author, book review, reading, writing

Book review: River Bones by Mary Deal (@Mary_Deal )

It had always been Sara’s dream to own a Victorian mansion and, although Talbot House reviewwas in need of some renovations, her dream had finally come true. Strange noises in the night left her on edge, but when she and her friend Daphine found fresh marks in the concrete where someone had tried to pry open the window Sara had to finally accept there was more to the noises than just her imagination. At her friend’s suggestion they went to visit Mrs Talbot, to learn more about the legend of the ghost walking the halls, if only to discover if these rumours had any truth. Sara, however, was less concerned about a ghost and more worried about a serial killer. She is obsessed with thoughts about this murderer at large, worse still, new evidence seems to suggest they came from Delta, a fact made more unnerving by the feeling that someone has their eye on her. Events that could once be dismissed as an over active imagination begin to escalate until there is no longer any room for doubt, Sara is not safe. Join the mystery and see if you can discover the killer’s identity in Mary Deal’s, River Bones: Sara Mason Mysteries Book One.

Mary Deal seamlessly integrates Sara’s history and character building into the plot, by the time you each the end you know everything you could want to. Friendships are built and developed, whilst all the time a budding air of tension keeps the reader wondering what is happening, and dreading what is to come. There is a brilliant attention to detail, from describing the surroundings, to providing sensory images so you can almost feel the thick blanket of the fog, or the scent of the surroundings. This book really is a descriptive treasure and builds a fantastic image of Delta, its surroundings, and even the community. Fans of mystery will love how subtle clues are woven within the plot, and as with any good story the red herrings and twists will keep you guessing. River Bones is a great read, filled with intrigue, suspense, mystery and even romance, it is well written and easily one of the best mystery/suspense books I have read this year. Mary Deal clearly has a talent for this style of writing, and I look forward to seeing more books from her in the future.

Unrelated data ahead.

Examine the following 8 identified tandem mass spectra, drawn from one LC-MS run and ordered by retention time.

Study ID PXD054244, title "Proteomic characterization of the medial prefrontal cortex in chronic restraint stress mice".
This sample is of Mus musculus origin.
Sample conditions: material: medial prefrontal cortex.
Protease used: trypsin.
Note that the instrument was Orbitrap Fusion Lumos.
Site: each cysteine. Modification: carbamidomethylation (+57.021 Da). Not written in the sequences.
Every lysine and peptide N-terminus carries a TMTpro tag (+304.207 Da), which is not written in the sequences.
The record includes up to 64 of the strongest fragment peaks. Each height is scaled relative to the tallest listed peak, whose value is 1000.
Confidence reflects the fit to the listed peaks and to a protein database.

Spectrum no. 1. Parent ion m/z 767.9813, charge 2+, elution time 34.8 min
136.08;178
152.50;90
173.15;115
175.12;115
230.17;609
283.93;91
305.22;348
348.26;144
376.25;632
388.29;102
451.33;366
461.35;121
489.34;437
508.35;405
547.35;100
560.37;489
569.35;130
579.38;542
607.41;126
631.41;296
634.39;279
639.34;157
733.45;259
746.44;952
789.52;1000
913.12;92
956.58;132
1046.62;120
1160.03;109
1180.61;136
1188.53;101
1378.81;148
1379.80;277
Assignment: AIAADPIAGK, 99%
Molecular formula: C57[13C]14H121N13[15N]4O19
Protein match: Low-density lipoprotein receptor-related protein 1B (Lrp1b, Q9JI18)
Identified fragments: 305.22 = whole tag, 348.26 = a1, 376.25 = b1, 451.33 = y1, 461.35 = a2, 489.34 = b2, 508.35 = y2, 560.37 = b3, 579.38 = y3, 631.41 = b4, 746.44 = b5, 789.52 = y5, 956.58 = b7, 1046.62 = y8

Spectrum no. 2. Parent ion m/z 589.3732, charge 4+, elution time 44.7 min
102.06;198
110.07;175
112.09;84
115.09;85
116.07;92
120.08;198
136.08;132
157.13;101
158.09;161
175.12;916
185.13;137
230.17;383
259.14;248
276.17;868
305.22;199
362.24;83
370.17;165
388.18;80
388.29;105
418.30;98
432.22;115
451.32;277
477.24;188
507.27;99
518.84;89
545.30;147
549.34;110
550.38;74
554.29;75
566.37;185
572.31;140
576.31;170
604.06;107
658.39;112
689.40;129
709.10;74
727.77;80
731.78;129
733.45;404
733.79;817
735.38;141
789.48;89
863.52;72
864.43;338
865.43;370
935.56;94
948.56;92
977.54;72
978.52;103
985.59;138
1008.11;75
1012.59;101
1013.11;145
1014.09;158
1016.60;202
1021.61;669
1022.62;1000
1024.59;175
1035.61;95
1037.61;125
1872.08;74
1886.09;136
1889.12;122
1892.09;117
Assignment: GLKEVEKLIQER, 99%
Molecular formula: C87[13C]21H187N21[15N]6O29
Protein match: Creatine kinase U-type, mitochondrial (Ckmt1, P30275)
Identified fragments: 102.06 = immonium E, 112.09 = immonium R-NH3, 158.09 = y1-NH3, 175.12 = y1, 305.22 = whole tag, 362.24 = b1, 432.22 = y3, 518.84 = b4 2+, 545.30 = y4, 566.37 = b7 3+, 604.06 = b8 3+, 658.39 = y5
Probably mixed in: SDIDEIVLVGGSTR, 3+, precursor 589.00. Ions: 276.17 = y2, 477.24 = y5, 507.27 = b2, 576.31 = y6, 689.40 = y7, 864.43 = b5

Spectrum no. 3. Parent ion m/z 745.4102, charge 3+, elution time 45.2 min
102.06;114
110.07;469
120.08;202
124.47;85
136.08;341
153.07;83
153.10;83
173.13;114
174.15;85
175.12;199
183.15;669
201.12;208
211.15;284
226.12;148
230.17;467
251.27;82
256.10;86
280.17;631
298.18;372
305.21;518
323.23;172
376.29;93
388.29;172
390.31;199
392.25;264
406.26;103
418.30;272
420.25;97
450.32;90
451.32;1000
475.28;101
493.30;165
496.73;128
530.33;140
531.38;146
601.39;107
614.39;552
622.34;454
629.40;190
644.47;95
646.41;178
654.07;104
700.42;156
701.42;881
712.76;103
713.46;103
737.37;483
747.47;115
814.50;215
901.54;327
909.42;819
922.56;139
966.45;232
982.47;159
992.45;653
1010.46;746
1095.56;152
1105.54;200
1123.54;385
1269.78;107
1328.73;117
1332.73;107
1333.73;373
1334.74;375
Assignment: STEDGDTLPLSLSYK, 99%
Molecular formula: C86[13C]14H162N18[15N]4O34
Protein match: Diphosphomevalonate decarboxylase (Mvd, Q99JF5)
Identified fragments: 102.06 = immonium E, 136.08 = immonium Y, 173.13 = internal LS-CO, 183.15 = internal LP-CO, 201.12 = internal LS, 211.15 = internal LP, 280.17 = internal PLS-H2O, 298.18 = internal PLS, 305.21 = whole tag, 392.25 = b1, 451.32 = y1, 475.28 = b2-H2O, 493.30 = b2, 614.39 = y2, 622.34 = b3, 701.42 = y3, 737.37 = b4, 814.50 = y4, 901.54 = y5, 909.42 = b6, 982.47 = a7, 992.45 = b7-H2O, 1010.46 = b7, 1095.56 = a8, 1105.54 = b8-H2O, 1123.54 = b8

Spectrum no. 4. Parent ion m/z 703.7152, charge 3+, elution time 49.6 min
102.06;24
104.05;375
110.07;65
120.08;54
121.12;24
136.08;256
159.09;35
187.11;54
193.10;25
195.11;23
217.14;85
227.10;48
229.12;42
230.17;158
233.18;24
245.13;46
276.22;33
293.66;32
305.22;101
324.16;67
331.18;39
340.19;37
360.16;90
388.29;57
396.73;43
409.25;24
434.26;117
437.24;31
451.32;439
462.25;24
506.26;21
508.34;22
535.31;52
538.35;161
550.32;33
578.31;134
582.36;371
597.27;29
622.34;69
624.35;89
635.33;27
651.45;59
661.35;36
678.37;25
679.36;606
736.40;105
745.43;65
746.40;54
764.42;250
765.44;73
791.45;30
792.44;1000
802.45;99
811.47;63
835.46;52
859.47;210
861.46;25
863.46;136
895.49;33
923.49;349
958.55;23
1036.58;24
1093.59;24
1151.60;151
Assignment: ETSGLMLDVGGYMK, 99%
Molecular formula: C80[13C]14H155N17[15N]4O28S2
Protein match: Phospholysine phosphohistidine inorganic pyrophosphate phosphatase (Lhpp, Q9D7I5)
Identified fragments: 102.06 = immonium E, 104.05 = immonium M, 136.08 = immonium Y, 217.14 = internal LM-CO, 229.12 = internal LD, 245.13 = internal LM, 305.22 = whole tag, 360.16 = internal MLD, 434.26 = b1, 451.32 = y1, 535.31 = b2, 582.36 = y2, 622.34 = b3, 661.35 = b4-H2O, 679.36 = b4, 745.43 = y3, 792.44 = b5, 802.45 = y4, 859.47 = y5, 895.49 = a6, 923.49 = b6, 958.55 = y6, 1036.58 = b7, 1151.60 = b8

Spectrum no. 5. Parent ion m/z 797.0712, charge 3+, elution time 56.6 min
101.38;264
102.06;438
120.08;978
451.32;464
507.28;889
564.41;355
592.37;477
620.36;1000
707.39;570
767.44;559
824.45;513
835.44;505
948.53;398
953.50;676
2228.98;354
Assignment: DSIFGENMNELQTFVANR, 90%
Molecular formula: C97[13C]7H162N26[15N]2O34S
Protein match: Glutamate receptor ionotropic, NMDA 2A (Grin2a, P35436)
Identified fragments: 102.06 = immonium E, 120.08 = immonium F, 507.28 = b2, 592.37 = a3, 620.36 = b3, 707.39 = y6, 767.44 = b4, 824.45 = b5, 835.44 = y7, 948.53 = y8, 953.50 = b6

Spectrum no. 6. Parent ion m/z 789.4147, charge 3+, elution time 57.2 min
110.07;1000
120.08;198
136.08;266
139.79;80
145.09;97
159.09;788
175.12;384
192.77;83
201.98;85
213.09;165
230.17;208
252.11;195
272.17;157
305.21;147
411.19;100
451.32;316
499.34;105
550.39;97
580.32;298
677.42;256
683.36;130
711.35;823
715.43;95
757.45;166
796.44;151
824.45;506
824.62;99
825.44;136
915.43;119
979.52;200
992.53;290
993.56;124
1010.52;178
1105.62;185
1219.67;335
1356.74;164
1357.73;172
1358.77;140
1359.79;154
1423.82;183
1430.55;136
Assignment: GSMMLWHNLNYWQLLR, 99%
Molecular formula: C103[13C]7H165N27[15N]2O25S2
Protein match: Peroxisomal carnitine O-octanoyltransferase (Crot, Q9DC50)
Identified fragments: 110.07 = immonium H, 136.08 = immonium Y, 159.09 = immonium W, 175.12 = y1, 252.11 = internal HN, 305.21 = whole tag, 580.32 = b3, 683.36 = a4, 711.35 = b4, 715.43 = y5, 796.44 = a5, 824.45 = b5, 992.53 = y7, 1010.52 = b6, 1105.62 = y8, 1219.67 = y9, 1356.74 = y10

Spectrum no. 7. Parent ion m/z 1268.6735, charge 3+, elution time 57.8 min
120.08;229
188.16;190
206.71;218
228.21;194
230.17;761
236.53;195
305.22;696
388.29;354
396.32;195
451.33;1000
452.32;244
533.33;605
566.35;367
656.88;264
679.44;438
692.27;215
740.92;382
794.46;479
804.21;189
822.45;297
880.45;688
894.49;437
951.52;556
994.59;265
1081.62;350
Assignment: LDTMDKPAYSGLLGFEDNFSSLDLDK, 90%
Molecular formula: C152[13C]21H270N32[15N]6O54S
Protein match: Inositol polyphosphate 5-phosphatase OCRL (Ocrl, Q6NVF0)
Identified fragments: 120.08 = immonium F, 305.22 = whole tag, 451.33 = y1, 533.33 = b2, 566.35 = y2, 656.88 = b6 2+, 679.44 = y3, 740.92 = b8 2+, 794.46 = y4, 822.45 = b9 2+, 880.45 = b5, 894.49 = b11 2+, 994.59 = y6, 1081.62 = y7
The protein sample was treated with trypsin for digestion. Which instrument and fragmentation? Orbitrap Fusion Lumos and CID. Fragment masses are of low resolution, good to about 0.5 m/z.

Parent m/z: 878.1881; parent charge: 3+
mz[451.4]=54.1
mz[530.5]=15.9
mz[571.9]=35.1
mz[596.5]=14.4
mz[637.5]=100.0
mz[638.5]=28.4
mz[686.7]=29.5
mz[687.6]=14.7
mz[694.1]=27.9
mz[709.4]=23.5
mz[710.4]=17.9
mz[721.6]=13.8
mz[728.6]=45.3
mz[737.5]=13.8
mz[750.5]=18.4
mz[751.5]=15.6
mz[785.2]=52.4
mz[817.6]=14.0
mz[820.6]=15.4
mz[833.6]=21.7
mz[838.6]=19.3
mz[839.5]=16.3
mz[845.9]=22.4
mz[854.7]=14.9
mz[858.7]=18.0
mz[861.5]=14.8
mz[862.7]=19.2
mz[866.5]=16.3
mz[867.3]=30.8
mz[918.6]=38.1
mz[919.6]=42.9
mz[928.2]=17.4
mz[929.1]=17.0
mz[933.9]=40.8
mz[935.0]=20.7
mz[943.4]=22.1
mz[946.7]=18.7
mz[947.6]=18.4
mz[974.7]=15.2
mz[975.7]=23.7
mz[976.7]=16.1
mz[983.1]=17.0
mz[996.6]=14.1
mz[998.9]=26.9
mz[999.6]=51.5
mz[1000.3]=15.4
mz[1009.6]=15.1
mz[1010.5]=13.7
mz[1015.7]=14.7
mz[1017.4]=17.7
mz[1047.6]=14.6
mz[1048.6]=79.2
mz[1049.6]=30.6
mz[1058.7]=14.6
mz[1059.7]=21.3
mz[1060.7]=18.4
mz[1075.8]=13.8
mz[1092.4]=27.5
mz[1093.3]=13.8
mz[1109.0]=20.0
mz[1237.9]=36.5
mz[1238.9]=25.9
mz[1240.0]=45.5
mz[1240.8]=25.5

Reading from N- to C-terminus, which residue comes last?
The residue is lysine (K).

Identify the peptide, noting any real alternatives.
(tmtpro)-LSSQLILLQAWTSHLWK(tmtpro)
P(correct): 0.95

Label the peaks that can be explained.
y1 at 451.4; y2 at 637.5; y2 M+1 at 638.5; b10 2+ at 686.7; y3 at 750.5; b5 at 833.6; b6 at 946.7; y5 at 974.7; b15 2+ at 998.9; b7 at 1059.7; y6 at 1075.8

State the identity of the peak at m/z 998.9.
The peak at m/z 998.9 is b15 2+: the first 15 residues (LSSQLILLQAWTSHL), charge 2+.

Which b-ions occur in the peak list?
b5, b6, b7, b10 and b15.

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author, book review, reading, writing

Book review: The Ka by Mary Deal (@Mary_Deal )

It had all started with a dream, mournful sounds carried through the realm of slumber reviewto Chione, in her dream these sounds were connected to a tomb in Egypt, something that wanted to be found. Her dream was relayed to Clifford around the time reports of a new noise, possibly caused by the shifting in earth, had reached his ears from Egypt. With nothing to lose he reported the possibility of a new dig site. A second dream spoke of its discovery, like the dream before it too it came to pass, and thus they found themselves there. Despite her lack of Ph.D Chione had been selected to join what could be the most significant archaeological exploration for a long time. But before the tomb was even opened the group were experiencing unusual phenomenon. This find will affect each of them in ways they can’t even begin to imagine. Buried beneath the sand, for time untold, it had been waiting for them, each has something to offer, something expected from them, but will they be willing to pay the price?

I’ve been to Egypt, I’ve seen, heard, and read some of the lore within this book. With great skill Mary Deal had me feeling like I was right back there, in the thick of it. The pace is slow and steady, but will easily keep you turn the pages. The Ka is heavily character driven with a plot that keeps you guessing, it has everything from tomb robbing to paranormal events. If you’re a fan of Egyptian themed reads, or anything with a paranormal edge, then this is a read for you. The level of detail speaks volumes to the time and effort that went into researching this book to give the plot a genuine story, from the difficulties of financing a dig, to superstition, complications, unlikely friendships, and of course what Egyptian tale is complete without mysteries, missing people, and death?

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